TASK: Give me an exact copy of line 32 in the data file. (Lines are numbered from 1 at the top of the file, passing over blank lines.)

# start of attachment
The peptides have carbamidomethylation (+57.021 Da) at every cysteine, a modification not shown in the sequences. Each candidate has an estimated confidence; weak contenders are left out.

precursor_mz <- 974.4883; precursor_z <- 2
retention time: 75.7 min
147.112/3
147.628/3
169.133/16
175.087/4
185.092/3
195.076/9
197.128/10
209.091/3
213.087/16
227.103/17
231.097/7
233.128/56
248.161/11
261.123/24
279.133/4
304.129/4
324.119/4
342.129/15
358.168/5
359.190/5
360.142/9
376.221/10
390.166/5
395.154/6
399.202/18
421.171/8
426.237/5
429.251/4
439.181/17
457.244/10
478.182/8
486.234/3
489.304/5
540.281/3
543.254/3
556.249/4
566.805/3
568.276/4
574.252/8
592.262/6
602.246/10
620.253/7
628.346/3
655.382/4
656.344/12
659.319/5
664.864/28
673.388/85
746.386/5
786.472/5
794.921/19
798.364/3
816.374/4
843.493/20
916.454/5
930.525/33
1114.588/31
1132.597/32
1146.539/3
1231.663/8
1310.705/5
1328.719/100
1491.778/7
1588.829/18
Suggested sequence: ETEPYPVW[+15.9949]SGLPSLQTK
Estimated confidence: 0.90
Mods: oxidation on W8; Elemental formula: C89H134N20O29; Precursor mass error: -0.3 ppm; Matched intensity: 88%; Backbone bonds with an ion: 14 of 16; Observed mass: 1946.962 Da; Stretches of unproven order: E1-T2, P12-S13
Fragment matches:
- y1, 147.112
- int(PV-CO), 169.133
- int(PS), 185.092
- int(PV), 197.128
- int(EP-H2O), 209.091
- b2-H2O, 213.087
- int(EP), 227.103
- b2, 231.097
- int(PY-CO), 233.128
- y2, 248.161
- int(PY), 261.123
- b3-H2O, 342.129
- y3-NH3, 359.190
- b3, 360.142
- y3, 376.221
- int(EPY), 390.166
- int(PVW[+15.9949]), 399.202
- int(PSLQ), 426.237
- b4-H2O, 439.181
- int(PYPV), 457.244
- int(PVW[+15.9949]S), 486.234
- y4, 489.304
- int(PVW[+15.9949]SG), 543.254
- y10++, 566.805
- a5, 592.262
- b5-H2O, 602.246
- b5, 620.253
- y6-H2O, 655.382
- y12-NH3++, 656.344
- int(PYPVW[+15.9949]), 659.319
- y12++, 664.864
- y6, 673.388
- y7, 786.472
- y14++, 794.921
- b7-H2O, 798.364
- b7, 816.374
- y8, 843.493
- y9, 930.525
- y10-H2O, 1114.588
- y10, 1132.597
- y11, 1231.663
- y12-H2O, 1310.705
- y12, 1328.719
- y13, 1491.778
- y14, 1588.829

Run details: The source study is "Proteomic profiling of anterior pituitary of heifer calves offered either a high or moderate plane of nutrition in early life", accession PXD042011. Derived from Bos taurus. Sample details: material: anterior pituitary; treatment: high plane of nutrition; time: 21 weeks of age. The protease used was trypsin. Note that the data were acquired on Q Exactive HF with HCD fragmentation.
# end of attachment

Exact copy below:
439.181/17